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I need a simple functionality for adding pages/changing content on those pages. I've looked at n2, and other pre build CMS tools but these are way to advanced for a simple CMS functionality that I need.

What's the best approach? I already have an MVC app that I would like to add/build a simple features like:

  1. specify a template
  2. add areas to that template
  3. add content via wysiwyg.

not sure where to start.

any info greatly appreciated. thanks

this is for .NET MVC

share|improve this question
Is this ASP.NET MVC? –  drew Nov 4 '10 at 13:21
Or, better, "What platform are you using" - we might assume .NET but we can't really answer 'til you let us know –  Murph Nov 4 '10 at 13:39
Since he has looked at N2, I think it's pretty clear that he's using ASP.NET. And with that in mind, many (beginners in particular) seem to regard the term "MVC" as synonymous with the ASP.NET MVC framework. But I'm just guessing. –  Anders Fjeldstad Nov 4 '10 at 19:28

1 Answer 1

up vote 9 down vote accepted

Assuming you're using ASP.NET MVC and you want to keep it simple, how about something like this:

public abstract class TemplateBase
    public abstract string TemplateName { get; }

public class SingleColumnTemplate : TemplateBase
    public override string TemplateName { get { return "Single-column page"; } }
    public AreaContainer CenterColumn { get; protected set; }

    public SingleColumnTemplate()
        CenterColumn = new AreaContainer("Center column");

public class TwoColumnTemplate : TemplateBase
    public override string TemplateName { get { return "Two-column page"; } }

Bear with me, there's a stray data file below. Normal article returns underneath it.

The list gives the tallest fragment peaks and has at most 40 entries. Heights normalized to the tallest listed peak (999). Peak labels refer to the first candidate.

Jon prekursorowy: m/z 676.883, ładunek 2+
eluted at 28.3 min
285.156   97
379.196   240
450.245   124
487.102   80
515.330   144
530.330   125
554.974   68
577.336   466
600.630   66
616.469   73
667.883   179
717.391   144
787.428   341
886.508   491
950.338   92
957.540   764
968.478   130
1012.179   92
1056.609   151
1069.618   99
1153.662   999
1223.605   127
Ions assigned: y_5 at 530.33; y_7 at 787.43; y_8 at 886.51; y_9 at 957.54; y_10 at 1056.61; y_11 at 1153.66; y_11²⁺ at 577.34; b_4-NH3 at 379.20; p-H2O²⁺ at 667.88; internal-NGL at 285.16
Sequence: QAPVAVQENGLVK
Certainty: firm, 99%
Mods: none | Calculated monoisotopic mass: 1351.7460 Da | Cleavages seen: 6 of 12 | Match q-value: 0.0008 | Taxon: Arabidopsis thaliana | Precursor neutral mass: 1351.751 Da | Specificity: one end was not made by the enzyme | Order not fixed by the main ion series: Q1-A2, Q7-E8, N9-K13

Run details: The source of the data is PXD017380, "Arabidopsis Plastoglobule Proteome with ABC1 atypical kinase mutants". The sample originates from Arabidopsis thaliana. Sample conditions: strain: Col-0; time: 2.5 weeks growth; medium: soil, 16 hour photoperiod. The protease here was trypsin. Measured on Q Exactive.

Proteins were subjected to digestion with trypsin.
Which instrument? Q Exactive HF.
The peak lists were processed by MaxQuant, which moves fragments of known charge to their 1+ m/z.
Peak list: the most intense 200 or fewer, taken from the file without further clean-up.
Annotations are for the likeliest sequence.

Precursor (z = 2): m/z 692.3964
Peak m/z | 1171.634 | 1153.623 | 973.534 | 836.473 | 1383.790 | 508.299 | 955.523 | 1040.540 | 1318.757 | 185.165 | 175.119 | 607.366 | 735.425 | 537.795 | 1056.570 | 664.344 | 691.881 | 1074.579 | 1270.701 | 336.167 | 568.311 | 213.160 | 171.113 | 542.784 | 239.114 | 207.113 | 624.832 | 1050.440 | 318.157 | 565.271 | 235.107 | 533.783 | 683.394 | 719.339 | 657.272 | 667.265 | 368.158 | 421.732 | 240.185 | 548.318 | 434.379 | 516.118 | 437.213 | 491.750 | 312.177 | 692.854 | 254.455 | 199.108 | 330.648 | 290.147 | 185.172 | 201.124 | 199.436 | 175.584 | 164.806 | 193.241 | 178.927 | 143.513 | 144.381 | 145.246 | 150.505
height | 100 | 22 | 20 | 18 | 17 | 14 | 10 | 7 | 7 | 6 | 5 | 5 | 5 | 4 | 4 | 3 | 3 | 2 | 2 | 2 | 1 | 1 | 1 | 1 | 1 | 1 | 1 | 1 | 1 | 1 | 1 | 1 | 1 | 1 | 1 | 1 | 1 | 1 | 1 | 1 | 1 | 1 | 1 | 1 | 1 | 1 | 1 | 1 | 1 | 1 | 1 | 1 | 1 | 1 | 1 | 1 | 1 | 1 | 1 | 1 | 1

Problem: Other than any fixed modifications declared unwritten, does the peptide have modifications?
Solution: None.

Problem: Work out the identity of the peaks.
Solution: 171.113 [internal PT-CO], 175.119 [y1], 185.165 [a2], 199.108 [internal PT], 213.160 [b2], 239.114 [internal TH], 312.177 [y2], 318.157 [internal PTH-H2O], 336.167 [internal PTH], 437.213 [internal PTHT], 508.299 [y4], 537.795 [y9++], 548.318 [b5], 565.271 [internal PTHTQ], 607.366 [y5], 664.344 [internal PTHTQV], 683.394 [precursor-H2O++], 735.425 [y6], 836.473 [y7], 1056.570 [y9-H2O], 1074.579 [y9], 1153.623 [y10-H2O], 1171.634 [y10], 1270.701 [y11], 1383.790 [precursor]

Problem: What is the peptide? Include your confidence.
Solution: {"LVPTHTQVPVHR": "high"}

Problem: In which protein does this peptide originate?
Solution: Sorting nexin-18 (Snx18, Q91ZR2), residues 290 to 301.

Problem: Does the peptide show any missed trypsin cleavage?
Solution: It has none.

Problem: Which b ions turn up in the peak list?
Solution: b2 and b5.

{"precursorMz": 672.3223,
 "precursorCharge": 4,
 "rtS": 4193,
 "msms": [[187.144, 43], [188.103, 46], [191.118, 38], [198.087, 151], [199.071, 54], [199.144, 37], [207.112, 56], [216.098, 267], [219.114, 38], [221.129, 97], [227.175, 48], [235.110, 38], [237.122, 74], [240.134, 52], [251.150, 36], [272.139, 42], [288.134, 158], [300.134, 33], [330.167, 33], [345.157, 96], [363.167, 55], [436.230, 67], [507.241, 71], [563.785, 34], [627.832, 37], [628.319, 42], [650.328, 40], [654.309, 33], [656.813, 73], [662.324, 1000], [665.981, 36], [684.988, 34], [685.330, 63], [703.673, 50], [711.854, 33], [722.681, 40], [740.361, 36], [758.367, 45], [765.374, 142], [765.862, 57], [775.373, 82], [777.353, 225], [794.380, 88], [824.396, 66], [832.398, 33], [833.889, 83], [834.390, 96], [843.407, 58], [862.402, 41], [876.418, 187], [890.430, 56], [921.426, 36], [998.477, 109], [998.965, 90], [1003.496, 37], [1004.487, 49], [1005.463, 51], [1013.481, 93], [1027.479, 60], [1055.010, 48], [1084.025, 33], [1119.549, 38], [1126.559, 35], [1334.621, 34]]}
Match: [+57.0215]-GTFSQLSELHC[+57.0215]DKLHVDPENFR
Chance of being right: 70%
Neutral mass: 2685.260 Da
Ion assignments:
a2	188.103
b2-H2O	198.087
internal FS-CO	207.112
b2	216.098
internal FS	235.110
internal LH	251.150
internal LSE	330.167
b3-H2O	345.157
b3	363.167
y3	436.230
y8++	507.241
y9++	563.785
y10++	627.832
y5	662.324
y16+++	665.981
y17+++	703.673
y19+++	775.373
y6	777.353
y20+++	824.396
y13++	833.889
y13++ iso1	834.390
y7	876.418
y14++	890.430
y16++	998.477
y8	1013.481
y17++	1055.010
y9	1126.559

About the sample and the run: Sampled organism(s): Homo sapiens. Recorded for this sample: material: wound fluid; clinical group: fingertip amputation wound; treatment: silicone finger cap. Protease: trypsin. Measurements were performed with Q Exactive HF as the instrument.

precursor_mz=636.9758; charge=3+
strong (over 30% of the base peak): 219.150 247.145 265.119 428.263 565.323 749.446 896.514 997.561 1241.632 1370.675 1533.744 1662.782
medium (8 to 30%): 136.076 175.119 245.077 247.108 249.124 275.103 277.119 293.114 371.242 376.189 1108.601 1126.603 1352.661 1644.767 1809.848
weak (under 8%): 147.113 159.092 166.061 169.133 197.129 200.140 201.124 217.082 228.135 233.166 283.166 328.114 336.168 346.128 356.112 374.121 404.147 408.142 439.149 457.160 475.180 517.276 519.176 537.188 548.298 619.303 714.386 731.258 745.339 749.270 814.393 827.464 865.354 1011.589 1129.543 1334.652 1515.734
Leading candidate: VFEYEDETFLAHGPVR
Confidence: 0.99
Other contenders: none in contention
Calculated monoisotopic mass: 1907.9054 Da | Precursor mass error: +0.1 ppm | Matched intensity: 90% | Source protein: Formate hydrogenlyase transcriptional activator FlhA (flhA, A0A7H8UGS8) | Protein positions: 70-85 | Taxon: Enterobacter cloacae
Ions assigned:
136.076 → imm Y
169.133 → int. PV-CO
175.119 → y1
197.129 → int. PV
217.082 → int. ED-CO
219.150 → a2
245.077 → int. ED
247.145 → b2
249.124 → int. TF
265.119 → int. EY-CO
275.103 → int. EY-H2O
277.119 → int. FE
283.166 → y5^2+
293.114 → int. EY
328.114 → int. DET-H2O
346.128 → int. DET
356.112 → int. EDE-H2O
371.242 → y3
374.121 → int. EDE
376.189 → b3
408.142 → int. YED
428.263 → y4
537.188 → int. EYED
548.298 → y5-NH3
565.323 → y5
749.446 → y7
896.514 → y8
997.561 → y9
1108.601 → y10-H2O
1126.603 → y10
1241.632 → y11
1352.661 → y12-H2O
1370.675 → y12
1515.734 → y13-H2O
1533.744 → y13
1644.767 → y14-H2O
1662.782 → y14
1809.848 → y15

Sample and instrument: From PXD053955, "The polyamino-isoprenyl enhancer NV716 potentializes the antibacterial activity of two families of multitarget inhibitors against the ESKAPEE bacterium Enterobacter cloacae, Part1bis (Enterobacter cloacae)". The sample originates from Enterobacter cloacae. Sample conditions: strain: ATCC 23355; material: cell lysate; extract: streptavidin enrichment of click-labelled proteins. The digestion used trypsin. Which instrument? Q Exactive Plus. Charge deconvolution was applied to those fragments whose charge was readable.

public AreaContainer LeftColumn { get; protected set; }
    public AreaContainer RightColumn { get; protected set; }

    public TwoColumnTemplate()
        LeftColumn = new AreaContainer("Left column");
        RightColumn = new AreaContainer("Right column");

// TODO Add more template types

public class AreaContainer
    public string ContainerName { get; set; }
    public IList<AreaBase> Areas { get; protected set; }

    public AreaContainer(string name)
        ContainerName = name;
        Areas = new List<AreaBase>();

public abstract class AreaBase
    public abstract string AreaName { get; }

public class HtmlArea : AreaBase
    public override string AreaName { get { return "HTML content"; } }
    public string HtmlContent { get; set; }

// TODO Add more area types

public class Page
    public int Id { get; set; }
    public string Title { get; set; }
    public TemplateBase Template { get; set; }

The controller action for editing an existing page could look something like:

public class PageAdminController : Controller
    ActionResult Edit(int id) 
        var page = GetPageFromStorageById(id);
        // TODO If the page is not found, issue 404
        return View(page);

    // ...

In the view (Views/PageAdmin/Edit.aspx), which should be strongly typed to ViewPage<Page>, you can use the HtmlHelper.EditorFor(...) method to render the appropriate template view, provided you have created a partial view for each template type:

<!-- Inside the edit view for Page (Edit.aspx) -->
<%: Html.HiddenFor(m => m.Id) %>
<%: Html.EditorFor(m => m.Title) %>
<%: Html.EditorFor(m => m.Template) %>